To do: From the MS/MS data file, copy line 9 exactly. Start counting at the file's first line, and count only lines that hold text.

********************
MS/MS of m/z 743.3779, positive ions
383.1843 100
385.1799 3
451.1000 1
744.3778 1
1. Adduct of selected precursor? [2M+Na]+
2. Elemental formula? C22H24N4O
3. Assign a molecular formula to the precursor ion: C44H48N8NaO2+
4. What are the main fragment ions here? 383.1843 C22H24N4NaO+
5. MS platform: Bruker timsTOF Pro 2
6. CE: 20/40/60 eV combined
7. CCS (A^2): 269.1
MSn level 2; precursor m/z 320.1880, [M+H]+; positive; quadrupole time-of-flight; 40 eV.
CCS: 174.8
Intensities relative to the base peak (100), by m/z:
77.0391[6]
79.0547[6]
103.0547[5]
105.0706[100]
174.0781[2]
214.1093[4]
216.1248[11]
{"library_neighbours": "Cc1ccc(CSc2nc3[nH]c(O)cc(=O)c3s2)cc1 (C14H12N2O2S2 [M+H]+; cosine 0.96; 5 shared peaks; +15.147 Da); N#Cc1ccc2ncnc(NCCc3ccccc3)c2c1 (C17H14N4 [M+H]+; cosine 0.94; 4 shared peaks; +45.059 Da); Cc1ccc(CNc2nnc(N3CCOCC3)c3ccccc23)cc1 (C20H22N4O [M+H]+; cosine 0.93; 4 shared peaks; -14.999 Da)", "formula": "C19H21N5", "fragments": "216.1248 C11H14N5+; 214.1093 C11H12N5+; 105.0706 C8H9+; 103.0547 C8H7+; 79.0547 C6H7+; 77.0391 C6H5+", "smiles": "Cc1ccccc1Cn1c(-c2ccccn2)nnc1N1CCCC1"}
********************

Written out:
4. What are the main fragment ions here? 383.1843 C22H24N4NaO+